Commander Scott Altman, Pilot Duane Carey, Flight Engineer Nancy Currie and spacewalkers John Grunsfeld, Rick Linnehan, Jim Newman and Mike Massimino blasted off of Launch Pad 39-A at the Kennedy Space Center at 5:22 a.m. Central time as Hubble orbited just west of Sarasota, Florida at an altitude of about 360 miles. Because of its brightness and elevation, the telescope was visible in the pre-dawn sky over the launch site as Columbia began its pursuit.
Less than nine minutes later, the pioneer shuttle was in orbit for the first time since July 1999, following an extensive modification period in which many of its systems were replaced and enhanced.
Columbia began a two-day chase to reach Hubble for its fourth service call, in which the observatory's solar arrays, main power switching unit, and a gyroscopic pointing mechanism will be replaced by newer components. In addition, the spacewalkers will also install a new scientific instrument ten times more powerful than the Hubble's Wide Field Planetary Camera to survey the universe and will attempt to restore an infrared instrument through the installation of a cooling system and an external radiator.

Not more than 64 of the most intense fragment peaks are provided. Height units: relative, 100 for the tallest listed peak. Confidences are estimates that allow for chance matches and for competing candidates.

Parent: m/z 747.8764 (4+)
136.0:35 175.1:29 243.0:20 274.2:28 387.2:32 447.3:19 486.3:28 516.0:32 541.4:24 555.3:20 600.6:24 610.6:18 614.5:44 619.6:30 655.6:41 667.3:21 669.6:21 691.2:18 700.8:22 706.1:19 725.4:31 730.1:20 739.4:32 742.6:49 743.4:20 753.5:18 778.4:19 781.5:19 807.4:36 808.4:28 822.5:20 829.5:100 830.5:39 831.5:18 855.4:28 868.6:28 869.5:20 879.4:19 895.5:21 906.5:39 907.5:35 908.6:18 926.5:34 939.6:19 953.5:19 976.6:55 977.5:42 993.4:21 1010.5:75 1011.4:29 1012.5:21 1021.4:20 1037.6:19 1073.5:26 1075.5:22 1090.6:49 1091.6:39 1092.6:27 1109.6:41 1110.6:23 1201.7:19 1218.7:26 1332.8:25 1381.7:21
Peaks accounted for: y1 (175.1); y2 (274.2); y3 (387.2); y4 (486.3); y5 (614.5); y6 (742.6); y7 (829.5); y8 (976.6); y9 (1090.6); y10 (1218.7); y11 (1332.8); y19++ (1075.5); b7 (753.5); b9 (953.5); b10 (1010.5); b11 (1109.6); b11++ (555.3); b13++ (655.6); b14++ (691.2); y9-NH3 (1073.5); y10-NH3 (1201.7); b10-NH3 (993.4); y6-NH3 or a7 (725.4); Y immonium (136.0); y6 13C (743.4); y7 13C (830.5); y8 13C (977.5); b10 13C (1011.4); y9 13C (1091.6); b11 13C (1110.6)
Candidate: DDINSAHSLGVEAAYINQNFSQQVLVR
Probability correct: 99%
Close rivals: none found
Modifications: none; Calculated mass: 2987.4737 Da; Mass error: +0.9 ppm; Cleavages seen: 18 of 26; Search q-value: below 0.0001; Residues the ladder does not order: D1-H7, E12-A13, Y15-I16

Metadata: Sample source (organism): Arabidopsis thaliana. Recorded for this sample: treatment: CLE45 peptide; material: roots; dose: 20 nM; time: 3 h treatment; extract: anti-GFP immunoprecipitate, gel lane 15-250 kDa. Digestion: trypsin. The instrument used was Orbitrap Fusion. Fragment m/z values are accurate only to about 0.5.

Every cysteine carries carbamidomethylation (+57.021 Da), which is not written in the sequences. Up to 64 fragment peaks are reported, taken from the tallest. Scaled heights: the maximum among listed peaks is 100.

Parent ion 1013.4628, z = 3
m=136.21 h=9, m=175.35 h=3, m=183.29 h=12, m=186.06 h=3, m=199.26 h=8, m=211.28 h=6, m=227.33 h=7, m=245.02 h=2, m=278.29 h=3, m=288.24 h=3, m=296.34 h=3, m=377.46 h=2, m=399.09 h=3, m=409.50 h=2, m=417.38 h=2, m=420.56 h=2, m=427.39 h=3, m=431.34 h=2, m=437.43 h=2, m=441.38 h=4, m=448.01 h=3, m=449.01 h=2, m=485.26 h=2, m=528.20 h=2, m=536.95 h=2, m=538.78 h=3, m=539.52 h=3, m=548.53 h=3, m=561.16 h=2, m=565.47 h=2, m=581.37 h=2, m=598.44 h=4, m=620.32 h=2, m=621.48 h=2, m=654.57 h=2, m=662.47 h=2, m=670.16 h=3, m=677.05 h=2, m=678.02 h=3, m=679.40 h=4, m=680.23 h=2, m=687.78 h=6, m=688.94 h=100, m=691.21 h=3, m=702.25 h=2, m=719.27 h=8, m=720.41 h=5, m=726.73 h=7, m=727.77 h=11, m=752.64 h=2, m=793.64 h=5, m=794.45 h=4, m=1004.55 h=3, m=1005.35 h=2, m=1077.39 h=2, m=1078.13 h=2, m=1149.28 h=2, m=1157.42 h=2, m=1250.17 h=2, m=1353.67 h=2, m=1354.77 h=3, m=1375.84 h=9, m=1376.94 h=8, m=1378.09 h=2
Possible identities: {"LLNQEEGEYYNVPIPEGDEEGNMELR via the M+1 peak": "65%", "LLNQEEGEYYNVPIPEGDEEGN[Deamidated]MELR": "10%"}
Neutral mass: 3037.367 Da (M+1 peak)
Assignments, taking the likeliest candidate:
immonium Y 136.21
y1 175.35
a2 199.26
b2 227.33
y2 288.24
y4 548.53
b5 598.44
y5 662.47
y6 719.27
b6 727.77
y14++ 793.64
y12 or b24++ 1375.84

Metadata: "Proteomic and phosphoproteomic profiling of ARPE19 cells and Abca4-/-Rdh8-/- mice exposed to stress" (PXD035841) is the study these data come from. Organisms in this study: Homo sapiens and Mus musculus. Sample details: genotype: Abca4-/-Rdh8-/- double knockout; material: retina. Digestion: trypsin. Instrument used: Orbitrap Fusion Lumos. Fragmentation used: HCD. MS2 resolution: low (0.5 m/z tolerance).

If all goes as planned, Currie will use Columbia's robot arm to grapple Hubble shortly after 3 a.m. CST on Sunday, setting the stage for five consecutive days of servicing spacewalks beginning early Monday morning.
Columbia's crew will spend the next few hours unpacking equipment, setting up computers and conducting the first of periodic engine firings that will occur over the next two days to refine the shuttle's approach to Hubble. The shuttle crew will begin its first sleep period at 12:22 p.m. CST and will be awakened at 8:22 p.m. this evening to begin its first full day in orbit, designed to test the ship's robot arm, spacesuits and rendezvous equipment which will be used over the next few days.